The white-necked jacobin (Florisuga mellivora) is a species of apodiform bird in the Trochilidae family.  It’s a large and attractive hummingbird that ranges from Mexico, south to Peru, Bolivia and south Brazil. It is also found on Tobago (sub-species F. m. flabellifera) and in Trinidad (sub-species F. m. mellivora)


Large hummingbird approximately 10.2cm long, with a short bill (20mm), thick at the base and subtly curved at the tip. This species has a well accentuated sexual dimorphism. The male is easily recognized by his lustrous blue head, throat and chest, which together form a hood bounded dorsally by a white crescent on the nape. The rest of the back and high chest are bright green. The belly and tail are white, the latter with a black tip. On the other hand, the female has a bronze green back, a dark green throat and breast with white scales, a white belly and a dark green tail with a dark subterminal band and white apex.

Similar species

Females in opaque plumage can be confused with the Scaled-breasted Hummingbird (Phaeocroa cuvierii), although in the latter the scaling is not so pronounced.

Regional Differences

Currently two subspecies are recognized: Florisuga mellivora mellivora that is distributed from Mexico to Brazil and Florisuga mellivora flabellifera, which is larger and is found on the island of Tobago.


It is a typical lowland species that generally reaches up to 1600m above sea level. Its geographic distribution is wide, and it is found from southern Mexico, through Central America, Ecuador, Venezuela, Las Guyanas, Peru to Bolivia and Brazil. In Colombia it is found in the Pacific and Caribbean regions, inter-Andean valleys, eastern plains and the Amazon.


It is a common inhabitant of the edges of humid and very humid forest where it prefers the highest layers of vegetation. It also inhabits forests in secondary growth and in coffee and cocoa crops.


It feeds on nectar, taking advantage of a wide variety of floral resources, including epiphytic herb flowers (Norantea, Columnea), Heliconias, shrubs (Hamelia patens) and trees of the Inga, Vochysia, Erytrhina, Bauhinia and Symphonia genera. It also includes a significant portion of insects in its diet such as Diptera and Hymenoptera that it catches on the fly.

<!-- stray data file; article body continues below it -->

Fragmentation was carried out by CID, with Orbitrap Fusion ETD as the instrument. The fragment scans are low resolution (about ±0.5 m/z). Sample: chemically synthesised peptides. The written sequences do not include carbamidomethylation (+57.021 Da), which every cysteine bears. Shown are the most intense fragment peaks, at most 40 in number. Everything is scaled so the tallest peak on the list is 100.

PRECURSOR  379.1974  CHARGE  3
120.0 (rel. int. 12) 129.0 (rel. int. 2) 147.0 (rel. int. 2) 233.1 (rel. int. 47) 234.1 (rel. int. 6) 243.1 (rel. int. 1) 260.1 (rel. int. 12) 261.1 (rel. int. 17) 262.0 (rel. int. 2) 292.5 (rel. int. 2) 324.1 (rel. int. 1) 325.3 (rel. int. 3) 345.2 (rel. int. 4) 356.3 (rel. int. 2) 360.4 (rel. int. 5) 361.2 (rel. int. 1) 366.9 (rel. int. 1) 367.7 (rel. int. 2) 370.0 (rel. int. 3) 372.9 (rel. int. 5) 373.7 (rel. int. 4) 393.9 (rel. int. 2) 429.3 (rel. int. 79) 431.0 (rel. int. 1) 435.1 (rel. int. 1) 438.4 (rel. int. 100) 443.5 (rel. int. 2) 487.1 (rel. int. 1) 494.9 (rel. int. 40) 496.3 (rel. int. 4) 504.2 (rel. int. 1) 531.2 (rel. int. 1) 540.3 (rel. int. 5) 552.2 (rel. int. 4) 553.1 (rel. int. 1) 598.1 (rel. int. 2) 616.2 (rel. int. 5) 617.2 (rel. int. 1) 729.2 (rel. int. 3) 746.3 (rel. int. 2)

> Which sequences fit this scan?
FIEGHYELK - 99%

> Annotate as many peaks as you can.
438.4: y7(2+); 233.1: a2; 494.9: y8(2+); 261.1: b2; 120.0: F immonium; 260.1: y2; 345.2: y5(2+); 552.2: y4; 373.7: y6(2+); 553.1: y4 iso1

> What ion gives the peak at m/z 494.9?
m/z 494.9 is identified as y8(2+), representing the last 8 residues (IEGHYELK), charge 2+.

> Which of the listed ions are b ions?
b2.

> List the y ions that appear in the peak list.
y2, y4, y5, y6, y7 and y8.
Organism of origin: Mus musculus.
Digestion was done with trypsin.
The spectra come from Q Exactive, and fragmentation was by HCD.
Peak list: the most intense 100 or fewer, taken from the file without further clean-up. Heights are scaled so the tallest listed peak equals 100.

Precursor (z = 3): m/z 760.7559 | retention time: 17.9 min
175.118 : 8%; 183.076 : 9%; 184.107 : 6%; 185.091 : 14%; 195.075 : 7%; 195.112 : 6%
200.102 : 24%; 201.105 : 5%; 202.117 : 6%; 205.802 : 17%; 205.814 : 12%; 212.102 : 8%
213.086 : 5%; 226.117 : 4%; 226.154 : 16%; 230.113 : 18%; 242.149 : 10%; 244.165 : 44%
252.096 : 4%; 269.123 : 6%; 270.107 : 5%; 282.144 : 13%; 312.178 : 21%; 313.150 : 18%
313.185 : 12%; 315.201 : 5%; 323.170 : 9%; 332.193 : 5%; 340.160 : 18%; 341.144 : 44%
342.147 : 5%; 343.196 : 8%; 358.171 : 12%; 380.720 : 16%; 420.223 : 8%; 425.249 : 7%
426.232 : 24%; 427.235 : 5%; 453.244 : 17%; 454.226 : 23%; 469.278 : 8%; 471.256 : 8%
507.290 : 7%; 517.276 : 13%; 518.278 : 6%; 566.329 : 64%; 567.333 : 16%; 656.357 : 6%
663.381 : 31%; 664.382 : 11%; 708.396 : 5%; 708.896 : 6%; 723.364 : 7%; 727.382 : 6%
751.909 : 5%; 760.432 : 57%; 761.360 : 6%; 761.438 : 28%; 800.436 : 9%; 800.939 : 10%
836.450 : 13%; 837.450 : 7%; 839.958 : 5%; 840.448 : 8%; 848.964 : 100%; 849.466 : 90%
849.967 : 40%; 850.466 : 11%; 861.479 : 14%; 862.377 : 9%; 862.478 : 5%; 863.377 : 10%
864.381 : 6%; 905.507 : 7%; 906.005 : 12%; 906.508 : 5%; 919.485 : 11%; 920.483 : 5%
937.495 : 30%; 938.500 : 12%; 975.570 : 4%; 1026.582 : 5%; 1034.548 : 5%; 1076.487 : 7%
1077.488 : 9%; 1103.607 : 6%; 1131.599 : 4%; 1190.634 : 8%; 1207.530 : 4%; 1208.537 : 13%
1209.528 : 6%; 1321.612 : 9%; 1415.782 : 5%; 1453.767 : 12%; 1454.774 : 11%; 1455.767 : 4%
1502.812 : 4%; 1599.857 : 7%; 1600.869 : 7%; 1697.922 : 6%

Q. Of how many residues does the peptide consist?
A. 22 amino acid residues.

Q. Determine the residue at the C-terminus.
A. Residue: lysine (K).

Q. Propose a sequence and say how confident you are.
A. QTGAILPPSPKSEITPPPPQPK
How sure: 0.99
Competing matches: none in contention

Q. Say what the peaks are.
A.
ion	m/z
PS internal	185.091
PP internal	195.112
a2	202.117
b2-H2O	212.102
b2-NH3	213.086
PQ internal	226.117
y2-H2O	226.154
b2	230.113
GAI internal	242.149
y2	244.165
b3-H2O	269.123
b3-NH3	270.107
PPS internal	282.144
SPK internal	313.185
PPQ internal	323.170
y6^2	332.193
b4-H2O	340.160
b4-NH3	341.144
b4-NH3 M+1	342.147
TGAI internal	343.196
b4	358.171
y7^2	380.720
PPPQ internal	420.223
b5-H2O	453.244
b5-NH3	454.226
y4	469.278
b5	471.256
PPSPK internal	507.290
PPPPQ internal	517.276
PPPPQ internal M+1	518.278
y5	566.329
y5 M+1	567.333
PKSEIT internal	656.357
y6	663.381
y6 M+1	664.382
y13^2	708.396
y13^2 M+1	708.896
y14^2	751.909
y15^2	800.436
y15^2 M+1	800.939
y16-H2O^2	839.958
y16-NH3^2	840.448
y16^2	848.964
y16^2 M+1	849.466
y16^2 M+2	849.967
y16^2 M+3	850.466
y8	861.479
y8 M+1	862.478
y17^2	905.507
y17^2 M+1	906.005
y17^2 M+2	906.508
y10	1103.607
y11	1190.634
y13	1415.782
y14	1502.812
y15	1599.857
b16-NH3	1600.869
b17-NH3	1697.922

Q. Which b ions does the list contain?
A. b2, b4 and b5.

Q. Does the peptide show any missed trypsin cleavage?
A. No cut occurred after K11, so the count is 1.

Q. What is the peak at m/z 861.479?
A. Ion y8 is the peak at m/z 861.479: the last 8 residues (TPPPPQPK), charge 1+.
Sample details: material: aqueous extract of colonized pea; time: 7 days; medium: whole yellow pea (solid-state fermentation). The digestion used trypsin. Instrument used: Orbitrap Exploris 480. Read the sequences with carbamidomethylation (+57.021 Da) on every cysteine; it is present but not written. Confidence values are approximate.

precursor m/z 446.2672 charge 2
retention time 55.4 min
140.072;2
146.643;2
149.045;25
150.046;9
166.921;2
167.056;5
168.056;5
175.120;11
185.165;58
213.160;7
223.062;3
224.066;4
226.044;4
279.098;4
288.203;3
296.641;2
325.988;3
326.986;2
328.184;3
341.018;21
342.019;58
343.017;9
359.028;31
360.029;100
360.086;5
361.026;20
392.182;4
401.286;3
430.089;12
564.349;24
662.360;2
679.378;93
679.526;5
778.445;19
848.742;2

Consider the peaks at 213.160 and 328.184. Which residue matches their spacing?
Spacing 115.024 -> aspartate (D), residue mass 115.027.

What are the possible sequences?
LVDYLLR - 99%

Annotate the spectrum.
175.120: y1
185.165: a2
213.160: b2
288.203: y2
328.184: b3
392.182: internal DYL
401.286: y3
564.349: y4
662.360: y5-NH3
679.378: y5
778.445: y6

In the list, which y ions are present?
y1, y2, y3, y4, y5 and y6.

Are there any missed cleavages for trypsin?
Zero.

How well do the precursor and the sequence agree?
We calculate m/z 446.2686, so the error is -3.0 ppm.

Their reproductive events coincide with the end of the dry season and the beginning of the rainy season. In the western Andes there are records of reproductive events in the month of November, in the northeast of the country in the month of June, and in Costa Rica and Panama between January and June. This species builds a cup-shaped nest with plant fibers and cobwebs, which it has under wide leaves on the fringes of streams. The size of the clutch is two eggs that the female incubates.


It is characterized by being a solitary, aggressive and territorial species that defends aggregate resources in space. However, on some occasions it can be observed in groups with other species of hummingbirds visiting trees in full bloom. It is an effective pollinator of Hamelia patens in Panama. Forages at variable heights, although it prefers the upper layer of vegetation. When it flies, it spreads its tail like a fan and often flutters in search of flying insects. You can also hunt by making short flights from a perch in the treetops, over canyons and rivers. Their song is a tsiit with distinctive screeches. Males perform reproductive displays by rapidly ascending and descending while fanning out their tails.

State of conservation

It is considered a kind of minor concern.

Vocalization / Song